Ventspils City Council has lost a source of regular income worth more than EUR 1 million. Last year, Ventspils nafta terminals, which is part of Vitol-owned Ventspils nafta Group, had decided to forfeit the contract in accordance with which the municipality was being transferred a considerable amount of money annually – at least EUR 1 million – for the needs of the city’s public infrastructure, as reported by De Facto programme.
The company explains that it remains willing to donate money to charity projects. However, the company receives no benefits from this kind of cooperation with the city council. Explanations of the city council’s deputies in regards to the impact this will have on the budget are somewhat conflicting.
Ventspils nafta terminals is the largest oil and oil product handling company in Baltic States. The company has two co-owners: 49% of shares belong to Eurotank Holding Sarl, which is part of the international terminal company VTTI and 51% of shares are owned by Ventspils nafta. Vitol stands at the peak of the owners pyramid. Last year, Aivars Lembergs had criticized the concern for supporting London Chelsea football club and not Ventspils football club.
Information that Vitol may be one of Chelsea’s sponsors is most likely false – at least there is no publicly available information to support hits. Vitol representatives in Latvia also call it absurd.
It is true, however, that VNT has significantly reduced its expenses on sponsoring activities. Two years ago the company’s sponsoring expenses exceeded EUR 1.5 million. One year ago, this amount was only EUR 0.6 million. The main reason for the decline is VNT’s decision to end some old contract. Signed in 2003 and later extended to 25 years, the contract was titled ‘On oil and oil product transporting through the territory of Ventspils’. In short, this contract provided the following: Ventpils City Council agreed that VNT would handle dangerous substance without the city limits. In exchange, the company would transfer money for the needs of the city’s public infrastructure: EUR 1 million annually plus interest from expected revenue.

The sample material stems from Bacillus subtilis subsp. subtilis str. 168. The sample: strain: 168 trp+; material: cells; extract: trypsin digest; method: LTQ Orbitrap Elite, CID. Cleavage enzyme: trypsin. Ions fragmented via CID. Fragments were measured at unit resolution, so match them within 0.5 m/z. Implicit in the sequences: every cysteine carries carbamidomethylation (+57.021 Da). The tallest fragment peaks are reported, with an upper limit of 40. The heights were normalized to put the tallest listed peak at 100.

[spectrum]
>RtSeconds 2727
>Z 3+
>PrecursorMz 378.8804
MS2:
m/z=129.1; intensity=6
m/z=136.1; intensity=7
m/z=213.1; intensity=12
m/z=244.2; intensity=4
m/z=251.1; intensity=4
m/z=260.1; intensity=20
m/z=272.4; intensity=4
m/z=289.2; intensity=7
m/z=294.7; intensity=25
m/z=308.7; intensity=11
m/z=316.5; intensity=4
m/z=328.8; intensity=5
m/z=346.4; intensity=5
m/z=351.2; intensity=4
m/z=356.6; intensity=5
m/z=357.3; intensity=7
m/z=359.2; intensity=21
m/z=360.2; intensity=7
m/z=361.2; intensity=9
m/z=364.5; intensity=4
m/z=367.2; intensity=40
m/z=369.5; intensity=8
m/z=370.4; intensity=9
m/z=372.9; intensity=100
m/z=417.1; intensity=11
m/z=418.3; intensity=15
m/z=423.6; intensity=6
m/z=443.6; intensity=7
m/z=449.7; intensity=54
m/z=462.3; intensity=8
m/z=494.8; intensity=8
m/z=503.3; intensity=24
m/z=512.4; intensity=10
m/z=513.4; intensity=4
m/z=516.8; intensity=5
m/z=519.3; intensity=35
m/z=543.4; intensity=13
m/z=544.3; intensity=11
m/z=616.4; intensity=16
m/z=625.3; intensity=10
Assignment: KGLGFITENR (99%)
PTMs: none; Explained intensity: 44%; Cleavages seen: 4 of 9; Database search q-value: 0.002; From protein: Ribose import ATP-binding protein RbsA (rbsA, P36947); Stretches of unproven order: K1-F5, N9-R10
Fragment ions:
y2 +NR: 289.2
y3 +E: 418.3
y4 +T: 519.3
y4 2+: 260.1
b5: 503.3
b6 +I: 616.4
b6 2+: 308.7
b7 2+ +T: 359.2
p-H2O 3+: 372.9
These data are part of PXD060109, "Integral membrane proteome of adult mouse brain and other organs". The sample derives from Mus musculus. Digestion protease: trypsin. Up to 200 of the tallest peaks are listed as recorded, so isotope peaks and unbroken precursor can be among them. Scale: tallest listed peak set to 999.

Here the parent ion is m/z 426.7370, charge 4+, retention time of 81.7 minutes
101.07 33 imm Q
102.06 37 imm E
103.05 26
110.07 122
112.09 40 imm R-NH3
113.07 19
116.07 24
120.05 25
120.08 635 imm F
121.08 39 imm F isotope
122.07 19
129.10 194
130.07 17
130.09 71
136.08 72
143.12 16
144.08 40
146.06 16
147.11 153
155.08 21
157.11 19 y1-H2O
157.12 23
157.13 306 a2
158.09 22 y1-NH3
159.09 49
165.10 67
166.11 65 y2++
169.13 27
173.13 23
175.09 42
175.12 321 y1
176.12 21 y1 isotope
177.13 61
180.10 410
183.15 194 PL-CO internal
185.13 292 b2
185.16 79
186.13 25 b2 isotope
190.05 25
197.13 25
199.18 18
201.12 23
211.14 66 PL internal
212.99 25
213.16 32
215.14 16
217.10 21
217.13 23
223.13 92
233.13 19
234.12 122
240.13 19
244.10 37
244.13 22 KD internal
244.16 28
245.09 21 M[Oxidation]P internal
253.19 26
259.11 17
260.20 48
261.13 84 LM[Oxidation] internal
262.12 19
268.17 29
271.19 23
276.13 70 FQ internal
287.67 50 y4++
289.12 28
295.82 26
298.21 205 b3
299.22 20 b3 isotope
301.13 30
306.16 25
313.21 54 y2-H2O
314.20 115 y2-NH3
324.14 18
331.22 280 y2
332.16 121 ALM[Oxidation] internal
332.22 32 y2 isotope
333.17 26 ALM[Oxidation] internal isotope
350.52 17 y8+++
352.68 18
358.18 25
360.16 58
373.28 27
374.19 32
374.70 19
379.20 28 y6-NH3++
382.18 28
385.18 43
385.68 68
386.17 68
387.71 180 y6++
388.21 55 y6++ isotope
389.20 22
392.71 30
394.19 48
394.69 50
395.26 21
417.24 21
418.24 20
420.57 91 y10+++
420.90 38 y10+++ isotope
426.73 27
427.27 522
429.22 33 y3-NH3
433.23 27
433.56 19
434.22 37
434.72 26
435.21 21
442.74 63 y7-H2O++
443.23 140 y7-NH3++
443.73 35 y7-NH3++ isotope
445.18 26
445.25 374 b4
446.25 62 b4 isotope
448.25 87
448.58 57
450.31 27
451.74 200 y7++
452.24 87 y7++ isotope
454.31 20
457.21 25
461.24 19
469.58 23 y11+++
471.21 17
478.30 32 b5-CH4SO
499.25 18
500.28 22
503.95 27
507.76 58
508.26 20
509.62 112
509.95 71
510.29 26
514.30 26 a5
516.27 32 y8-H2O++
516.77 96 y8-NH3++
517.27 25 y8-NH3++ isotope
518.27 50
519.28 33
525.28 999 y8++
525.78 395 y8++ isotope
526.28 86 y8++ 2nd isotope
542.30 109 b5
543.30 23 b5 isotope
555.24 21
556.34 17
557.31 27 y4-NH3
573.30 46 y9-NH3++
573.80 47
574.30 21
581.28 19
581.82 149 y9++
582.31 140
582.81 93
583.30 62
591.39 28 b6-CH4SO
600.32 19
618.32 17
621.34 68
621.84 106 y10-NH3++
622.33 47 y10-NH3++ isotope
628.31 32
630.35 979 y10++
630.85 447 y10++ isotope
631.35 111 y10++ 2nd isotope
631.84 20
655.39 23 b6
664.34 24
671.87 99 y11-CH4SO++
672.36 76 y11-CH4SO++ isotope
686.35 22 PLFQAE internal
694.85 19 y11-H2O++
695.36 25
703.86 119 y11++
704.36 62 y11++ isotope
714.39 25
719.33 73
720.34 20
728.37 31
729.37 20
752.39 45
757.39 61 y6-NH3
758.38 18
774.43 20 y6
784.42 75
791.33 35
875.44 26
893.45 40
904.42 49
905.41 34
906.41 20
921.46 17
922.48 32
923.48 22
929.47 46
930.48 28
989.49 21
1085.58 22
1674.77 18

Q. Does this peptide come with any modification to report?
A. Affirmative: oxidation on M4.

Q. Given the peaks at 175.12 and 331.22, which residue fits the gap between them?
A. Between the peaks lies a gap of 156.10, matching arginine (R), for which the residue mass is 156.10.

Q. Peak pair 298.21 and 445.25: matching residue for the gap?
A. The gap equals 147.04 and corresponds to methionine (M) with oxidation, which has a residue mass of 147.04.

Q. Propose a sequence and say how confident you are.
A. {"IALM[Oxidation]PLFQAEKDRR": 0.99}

VNT continued to pay all these years: the total amount exceeds EUR 13.7 million. Last year, the company announced that it all the payments transferred to the city council over the course of the years are to be considered donations. In addition, the company added that it can no longer afford such generosity.
Lembergs claims that VNT has begun mixing aromatic hydrocarbons with products, which has only increased the smell coming from them. He said the city council had previously told the company about this. Vitol had apologized and refused to pay to the city council’s budget, according to Lembergs.
Lars Panclaf, the sole board member of VNT since 2009, admits – relations with the city council are currently rather tense. However, it is not the company’s fault. «The fact is that we work within the boundaries of the environmental permit provided to us. This permit has been in force for more than a decade. It has changed only insignificantly over the course of those years. Products listed in it have never changed; neither have the products we work with. With that, it is hard to believe that there may be some new smells in the products that we handle. Petrol smells, diesel fuel smells, crude oil smells, bio-diesel smells. […] It is not a problem – we as a part of VTTI Group work with other terminals. They use vapour collection systems and use them well. We will do the same if we find a way to install the machinery necessary for that,» – promises VNT Chairman.